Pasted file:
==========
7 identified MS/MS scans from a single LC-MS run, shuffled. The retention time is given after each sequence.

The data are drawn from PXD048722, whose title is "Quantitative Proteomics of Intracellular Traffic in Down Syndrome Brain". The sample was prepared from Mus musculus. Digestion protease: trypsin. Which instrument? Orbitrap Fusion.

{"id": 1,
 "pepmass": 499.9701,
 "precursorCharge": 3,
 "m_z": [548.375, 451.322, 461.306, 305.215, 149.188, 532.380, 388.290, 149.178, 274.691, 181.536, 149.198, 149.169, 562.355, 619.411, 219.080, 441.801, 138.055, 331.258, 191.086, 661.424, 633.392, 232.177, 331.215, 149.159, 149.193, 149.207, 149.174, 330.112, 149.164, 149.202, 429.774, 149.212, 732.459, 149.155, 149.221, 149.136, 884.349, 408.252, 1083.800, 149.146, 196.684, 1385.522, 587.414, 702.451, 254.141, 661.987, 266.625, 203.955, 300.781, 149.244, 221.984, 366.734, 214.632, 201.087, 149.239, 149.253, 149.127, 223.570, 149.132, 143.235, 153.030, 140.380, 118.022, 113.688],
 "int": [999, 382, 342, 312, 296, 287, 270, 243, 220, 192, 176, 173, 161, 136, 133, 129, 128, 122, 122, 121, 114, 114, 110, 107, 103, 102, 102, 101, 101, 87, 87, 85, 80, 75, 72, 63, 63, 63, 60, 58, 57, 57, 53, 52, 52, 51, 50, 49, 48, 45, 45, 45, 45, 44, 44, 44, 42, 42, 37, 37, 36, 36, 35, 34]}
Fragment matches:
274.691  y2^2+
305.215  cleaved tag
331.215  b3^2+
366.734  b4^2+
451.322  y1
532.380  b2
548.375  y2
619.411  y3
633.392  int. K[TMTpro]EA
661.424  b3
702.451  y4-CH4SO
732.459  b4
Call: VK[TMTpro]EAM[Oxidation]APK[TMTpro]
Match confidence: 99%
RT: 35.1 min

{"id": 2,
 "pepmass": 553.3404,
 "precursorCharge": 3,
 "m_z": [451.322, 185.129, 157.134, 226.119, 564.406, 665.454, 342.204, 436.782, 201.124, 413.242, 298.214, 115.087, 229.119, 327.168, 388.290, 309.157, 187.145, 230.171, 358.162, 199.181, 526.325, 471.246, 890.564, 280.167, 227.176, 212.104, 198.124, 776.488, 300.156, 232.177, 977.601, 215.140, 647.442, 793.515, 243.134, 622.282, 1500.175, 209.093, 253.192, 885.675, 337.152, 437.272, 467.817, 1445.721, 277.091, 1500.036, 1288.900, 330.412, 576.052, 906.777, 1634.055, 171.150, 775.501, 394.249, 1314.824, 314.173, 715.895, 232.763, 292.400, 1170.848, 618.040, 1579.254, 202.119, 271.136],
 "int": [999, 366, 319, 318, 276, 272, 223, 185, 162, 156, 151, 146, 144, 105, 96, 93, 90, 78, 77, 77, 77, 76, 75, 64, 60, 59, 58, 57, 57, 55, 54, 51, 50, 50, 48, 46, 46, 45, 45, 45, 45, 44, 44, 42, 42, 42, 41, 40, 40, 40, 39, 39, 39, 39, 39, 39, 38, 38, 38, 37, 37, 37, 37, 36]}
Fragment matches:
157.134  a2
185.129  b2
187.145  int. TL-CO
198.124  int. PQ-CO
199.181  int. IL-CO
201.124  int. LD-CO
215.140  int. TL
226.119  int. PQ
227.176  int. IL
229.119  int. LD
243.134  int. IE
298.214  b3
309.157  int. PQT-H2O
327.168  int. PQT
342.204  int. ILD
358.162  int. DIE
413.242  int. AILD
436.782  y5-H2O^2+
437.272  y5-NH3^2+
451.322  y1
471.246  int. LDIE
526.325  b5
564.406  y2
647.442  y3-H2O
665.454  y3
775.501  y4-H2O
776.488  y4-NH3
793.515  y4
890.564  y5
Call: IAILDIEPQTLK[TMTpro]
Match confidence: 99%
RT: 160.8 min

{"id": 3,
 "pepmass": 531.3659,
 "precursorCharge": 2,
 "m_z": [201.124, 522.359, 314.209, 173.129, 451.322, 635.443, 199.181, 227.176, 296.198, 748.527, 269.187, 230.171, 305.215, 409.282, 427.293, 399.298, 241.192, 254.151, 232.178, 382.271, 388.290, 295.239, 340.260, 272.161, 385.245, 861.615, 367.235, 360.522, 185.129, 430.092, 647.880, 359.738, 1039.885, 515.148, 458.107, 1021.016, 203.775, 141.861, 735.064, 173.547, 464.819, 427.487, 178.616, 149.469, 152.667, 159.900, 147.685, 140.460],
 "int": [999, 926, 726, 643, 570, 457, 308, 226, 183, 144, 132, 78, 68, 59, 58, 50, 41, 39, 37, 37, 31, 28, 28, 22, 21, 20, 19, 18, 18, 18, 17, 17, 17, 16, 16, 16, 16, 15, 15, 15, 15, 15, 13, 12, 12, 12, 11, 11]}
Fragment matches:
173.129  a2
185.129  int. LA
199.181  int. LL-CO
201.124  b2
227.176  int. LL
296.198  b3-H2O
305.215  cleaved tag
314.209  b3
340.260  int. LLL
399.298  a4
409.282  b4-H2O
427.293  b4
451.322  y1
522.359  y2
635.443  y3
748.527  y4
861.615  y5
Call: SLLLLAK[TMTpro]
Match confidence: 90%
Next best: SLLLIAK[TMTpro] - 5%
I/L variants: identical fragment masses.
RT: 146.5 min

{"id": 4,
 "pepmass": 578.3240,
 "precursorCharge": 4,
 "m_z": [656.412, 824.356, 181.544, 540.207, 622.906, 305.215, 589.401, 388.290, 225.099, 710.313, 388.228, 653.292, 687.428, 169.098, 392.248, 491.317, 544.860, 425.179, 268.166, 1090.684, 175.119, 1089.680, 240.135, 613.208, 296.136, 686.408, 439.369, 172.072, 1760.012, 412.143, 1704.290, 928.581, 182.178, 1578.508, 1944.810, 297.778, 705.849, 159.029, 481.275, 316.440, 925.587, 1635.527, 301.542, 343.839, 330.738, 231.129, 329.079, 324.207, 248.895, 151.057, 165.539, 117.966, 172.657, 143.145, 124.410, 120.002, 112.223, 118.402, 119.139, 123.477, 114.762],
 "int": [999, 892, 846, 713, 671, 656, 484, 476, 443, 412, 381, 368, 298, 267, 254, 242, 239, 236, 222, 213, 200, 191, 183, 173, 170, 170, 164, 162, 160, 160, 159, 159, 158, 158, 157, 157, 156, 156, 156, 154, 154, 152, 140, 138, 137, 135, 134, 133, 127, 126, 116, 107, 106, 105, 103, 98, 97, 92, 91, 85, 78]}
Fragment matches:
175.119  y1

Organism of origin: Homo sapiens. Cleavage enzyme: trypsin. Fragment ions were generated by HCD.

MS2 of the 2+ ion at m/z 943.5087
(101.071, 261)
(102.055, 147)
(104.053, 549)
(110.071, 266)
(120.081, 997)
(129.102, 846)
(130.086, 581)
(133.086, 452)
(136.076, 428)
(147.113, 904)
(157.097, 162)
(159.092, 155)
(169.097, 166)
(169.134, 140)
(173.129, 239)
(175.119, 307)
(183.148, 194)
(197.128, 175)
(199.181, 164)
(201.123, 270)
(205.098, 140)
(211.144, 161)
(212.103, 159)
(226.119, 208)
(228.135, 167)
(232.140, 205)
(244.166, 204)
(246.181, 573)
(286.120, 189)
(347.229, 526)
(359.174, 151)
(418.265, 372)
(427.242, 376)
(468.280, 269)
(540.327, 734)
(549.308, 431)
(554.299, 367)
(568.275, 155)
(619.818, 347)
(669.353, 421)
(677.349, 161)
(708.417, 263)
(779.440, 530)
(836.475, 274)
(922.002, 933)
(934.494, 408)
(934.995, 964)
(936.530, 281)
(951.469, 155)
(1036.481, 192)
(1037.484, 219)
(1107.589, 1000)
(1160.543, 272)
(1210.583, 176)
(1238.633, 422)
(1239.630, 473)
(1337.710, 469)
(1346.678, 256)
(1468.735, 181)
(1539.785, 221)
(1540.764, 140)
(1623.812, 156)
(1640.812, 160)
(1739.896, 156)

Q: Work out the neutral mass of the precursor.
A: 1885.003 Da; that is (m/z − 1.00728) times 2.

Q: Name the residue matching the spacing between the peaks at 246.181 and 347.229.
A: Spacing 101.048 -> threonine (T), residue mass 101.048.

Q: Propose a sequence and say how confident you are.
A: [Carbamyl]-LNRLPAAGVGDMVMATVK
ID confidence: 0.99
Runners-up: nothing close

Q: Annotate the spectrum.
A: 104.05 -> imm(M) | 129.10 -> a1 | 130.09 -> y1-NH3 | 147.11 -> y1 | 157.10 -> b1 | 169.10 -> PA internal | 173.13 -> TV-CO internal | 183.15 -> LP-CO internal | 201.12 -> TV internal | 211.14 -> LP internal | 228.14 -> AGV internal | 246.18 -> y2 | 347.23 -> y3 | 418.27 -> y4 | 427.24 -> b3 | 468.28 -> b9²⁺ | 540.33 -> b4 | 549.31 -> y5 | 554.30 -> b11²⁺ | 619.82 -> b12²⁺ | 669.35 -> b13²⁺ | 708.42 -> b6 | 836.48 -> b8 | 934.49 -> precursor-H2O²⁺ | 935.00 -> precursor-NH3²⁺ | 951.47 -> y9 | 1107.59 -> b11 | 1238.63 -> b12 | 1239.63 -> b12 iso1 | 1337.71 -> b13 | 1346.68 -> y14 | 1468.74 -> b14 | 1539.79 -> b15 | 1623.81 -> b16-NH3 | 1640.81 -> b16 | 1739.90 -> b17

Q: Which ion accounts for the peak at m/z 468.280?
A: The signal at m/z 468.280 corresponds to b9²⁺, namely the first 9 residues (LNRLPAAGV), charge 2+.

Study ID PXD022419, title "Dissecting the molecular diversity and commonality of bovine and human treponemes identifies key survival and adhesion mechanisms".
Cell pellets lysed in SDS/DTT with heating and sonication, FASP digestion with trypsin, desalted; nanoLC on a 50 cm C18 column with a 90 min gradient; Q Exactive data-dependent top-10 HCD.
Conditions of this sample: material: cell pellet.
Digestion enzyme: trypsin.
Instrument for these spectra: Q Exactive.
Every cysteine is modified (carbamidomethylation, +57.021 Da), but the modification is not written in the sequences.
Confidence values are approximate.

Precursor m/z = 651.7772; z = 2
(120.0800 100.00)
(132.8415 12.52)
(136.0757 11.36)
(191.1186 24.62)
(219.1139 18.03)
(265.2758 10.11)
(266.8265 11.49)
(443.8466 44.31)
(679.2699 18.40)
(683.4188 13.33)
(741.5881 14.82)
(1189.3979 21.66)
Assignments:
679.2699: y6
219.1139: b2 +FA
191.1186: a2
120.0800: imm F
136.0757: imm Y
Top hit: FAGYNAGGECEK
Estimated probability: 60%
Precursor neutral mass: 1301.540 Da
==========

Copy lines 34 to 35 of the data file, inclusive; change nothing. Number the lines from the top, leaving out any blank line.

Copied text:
199.181  int. IL-CO
201.124  int. LD-CO